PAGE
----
In 2020, before the rollout of vaccines, Mayor Breed stated, “It is infuriating that our schools are not going to reopen for in-person learning in January. I can’t imagine how hard this is for our families and for our young people who haven’t been in the classroom since March and are falling further behind every single day. We should not be creating a false choice between education and a safe return to classrooms.” The fiction of a “safe” return to in-person instruction was demonstrated by California’s rate of pediatric COVID-19 hospitalizations soaring over eight-fold between June and September as schools fully reopened this fall.

Breed’s fury over the delay in reopening has played a role in her support for the recall election against three SFUSD school board members: Board President Gabriela López, Board Vice President Faauuga Moliga, and Commissioner Alison M. Collins. These individuals have backed the return to in-person instruction, but the recall campaign is being driven by a cabal of right-wing opponents of public education, in particular the two largest contributors, Arthur Rock and David Sacks.

Rock and his wife Toni Rembe Rock are enthusiastic supporters of Teach For America (TFA), an organization that regularly provides minimal training for inexperienced college graduates to become teachers at rock-bottom salaries.

Sacks is the co-author of The Diversity Myth: Multiculturalism and Political Intolerance on Campus. This book was published by the libertarian Independent Institute, which has supported climate change deniers. The book outlines “the transformation of Stanford University from an institution committed to preserving the values of Western civilization to one intent on engineering social change on campus to promote the dogmas of multiculturalism.” This right-wing diatribe is provided with a veneer of legitimacy by the equally right-wing identity politics pushed by members of the San Francisco Board of Education.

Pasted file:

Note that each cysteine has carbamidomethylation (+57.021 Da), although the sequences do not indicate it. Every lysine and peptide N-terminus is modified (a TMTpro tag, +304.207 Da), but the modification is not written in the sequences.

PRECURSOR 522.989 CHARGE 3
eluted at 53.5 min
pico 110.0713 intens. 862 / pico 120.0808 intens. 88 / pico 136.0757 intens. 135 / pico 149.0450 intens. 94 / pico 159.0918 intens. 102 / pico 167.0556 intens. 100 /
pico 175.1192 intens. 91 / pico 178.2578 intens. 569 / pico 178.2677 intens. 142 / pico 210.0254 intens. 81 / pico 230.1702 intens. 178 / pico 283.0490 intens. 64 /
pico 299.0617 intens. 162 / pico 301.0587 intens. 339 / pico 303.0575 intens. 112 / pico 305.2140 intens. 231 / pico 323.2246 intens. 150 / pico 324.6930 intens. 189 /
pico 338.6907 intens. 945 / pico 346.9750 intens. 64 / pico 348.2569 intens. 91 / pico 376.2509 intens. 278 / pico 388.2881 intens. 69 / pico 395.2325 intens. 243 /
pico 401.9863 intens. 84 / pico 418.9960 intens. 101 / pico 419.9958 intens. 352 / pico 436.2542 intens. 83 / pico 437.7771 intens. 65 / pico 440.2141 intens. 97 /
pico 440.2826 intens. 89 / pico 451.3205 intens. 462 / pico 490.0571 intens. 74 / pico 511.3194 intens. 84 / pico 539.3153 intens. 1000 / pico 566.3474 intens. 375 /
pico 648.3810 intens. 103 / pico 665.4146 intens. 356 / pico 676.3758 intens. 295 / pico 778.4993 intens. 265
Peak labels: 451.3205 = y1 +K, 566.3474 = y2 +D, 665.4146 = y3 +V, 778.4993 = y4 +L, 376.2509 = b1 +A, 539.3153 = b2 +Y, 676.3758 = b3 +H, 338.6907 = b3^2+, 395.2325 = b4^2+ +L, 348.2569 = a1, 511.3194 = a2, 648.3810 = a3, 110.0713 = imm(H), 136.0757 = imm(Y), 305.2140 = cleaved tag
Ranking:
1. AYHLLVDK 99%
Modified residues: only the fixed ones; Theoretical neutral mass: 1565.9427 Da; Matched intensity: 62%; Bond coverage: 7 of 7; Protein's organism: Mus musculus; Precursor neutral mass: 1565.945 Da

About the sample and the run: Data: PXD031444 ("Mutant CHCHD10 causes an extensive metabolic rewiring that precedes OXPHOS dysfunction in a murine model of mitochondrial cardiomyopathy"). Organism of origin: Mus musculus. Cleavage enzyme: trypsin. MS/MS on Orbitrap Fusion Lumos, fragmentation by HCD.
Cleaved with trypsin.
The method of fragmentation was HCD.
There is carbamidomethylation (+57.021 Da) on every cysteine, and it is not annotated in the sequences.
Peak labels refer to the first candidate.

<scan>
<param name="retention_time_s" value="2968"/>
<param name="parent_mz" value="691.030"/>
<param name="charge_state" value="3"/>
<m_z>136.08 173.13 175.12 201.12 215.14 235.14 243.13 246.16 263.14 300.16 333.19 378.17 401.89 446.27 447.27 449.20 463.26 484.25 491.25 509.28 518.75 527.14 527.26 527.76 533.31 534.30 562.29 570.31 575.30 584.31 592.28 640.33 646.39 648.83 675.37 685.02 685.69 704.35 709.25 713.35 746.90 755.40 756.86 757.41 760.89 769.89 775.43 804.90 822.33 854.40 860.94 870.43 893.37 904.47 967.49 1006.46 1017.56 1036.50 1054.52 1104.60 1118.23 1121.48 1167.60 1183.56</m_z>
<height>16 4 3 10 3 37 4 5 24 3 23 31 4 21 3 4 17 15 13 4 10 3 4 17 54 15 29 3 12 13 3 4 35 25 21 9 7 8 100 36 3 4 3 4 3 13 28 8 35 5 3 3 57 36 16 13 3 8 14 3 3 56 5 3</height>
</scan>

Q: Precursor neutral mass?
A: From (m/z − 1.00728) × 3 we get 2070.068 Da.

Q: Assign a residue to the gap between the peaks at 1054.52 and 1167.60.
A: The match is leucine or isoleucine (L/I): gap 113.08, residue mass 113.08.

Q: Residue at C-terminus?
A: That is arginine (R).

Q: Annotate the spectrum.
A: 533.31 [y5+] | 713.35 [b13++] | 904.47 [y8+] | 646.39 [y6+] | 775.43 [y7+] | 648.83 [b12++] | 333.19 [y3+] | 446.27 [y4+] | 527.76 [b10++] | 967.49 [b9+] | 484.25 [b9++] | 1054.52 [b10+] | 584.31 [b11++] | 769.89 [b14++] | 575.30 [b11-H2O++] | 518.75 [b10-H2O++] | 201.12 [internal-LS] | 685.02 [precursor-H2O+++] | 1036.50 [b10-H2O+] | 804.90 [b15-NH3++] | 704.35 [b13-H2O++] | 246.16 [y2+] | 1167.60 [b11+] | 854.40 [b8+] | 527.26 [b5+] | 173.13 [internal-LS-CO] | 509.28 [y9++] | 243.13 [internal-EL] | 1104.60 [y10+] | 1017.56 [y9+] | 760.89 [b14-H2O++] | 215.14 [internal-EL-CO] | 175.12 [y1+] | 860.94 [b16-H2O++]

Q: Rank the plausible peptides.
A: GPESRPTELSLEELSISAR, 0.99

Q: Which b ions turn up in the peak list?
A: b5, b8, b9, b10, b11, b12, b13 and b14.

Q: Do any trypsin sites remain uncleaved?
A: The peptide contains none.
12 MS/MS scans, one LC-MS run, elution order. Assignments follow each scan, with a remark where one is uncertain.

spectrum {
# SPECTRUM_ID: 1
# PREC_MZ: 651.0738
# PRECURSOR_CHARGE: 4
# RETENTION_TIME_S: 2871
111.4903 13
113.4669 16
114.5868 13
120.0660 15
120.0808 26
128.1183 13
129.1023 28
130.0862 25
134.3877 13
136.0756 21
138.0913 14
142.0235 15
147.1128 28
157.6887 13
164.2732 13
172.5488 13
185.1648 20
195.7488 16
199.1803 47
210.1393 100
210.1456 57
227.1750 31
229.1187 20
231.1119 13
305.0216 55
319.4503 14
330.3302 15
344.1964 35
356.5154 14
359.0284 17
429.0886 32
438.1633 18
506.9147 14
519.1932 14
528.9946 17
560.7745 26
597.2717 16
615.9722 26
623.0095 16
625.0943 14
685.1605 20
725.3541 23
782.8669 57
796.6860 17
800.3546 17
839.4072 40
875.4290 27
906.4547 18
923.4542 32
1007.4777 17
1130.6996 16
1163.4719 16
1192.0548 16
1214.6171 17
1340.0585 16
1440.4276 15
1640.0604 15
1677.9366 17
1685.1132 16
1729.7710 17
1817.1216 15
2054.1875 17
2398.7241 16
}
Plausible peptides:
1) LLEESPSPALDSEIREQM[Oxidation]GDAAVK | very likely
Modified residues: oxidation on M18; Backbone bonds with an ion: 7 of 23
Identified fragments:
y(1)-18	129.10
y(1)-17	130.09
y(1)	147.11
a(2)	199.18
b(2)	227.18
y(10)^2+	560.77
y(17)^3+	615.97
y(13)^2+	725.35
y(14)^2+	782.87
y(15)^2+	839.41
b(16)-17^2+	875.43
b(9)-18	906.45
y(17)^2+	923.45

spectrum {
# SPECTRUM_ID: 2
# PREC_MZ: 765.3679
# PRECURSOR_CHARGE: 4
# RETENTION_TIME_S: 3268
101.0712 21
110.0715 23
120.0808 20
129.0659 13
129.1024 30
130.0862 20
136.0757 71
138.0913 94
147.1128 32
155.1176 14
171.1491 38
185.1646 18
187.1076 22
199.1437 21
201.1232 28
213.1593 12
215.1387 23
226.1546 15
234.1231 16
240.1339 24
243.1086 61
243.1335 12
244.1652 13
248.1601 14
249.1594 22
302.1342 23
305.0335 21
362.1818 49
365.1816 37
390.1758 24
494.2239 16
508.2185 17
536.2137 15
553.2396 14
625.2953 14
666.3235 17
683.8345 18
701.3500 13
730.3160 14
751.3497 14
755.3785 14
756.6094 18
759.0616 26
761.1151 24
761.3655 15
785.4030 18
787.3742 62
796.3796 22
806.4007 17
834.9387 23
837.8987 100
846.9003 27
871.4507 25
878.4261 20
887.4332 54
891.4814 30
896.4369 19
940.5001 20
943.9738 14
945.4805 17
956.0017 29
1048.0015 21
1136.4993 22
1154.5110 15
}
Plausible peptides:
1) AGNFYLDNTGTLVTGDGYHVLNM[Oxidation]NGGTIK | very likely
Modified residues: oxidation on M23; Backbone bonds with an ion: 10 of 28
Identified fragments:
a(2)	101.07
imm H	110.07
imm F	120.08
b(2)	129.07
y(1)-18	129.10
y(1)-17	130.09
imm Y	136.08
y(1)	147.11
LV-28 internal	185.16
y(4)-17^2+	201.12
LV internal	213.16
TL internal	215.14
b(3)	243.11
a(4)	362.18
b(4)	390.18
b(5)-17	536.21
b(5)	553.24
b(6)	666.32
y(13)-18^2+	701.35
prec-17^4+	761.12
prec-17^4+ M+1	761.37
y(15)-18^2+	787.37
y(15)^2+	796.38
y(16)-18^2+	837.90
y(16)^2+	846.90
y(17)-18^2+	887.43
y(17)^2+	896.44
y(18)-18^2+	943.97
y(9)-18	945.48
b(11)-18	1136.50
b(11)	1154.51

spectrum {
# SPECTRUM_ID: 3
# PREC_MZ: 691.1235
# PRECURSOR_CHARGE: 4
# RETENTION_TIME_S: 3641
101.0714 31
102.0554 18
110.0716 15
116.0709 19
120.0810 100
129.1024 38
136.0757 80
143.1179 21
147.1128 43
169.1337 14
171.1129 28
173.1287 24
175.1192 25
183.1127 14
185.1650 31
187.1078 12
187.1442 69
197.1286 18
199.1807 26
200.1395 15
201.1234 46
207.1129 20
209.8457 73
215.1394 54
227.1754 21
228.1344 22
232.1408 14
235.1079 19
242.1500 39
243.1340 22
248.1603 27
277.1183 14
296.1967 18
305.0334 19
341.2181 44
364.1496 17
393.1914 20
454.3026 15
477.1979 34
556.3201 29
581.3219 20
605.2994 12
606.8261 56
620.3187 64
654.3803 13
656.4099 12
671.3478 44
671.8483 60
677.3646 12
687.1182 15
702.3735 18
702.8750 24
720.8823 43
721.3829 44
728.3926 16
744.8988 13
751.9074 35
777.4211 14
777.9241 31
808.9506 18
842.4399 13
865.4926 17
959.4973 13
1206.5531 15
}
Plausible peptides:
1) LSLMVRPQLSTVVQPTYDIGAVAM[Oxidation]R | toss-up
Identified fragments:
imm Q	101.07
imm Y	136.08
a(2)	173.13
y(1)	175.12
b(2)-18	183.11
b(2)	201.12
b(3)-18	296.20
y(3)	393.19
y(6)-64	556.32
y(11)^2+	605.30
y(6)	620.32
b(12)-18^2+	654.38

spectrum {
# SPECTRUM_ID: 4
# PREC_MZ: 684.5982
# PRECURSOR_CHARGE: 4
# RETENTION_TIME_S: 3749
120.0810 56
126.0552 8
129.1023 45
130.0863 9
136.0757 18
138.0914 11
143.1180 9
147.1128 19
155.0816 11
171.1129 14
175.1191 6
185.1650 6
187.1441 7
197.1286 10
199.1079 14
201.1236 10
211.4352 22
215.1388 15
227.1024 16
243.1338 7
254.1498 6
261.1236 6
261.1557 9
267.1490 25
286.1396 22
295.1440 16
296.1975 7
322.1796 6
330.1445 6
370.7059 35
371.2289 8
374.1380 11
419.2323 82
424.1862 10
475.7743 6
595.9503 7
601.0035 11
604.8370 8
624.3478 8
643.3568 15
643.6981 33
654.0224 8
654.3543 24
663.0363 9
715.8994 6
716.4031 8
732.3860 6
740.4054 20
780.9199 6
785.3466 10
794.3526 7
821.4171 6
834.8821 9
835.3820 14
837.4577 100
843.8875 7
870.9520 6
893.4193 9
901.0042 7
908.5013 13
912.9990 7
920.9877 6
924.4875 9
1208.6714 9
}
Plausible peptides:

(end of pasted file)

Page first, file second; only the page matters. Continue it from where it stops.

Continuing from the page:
Alison Collins, a leading purveyor of identity politics on the Board of Education, made several anti-Asian statements on Twitter in 2016. When these tweets surfaced, she was removed from her position as vice president of the Board. She retaliated with an $87 million lawsuit intended to destroy public education in San Francisco. The case was thrown out of court by Federal Judge Haywood Gilliam, Jr., but only after the district had already squandered $125,000 in attorney fees and expenses fighting Collins’ lawsuit.

Earlier this year, the Board of Education decided that 44 schools would be renamed. Like George Orwell’s Newspeak in 1984, which was realized with “the elimination of ideologically undesirable words,” the Board decided to erase figures with “dishonorable legacies,” including Abraham Lincoln, George Washington, Thomas Jefferson and James Madison.

This despicable move was fought by half a dozen plaintiffs, including Laurence Tribe, a Harvard University professor emeritus, who denounced the denigration of Lincoln by stating, “I think it goes dangerously far when the Great Emancipator is treated as insufficiently woke.” In April, a Superior Court judge ordered the Board to reverse its vote and to pay $60,000 to cover the legal fees of the plaintiffs.

In 2019, the Board voted to cover a mural in George Washington High School by left-wing artist Victor Arnautoff, which they considered politically incorrect. At least $148,000 of education funds were spent on defending the censorship against legal challenges, but Judge Anne-Christine Massullo made a preliminary decision that the board violated state law, determining that the evidence supports the suit of the George Washington High School Alumni Association brought against the board.

Teachers and other school employees must rely on their own strength to defend their jobs and health. Concerned teachers should subscribe to the World Socialist Web Site Educators Newsletter and learn about the Educators Rank-and-File Safety Committee. Worldwide, the unions are functioning to defend profits against members and it is only by building independent rank-and-file committees that school employees and public education as a whole will have a future.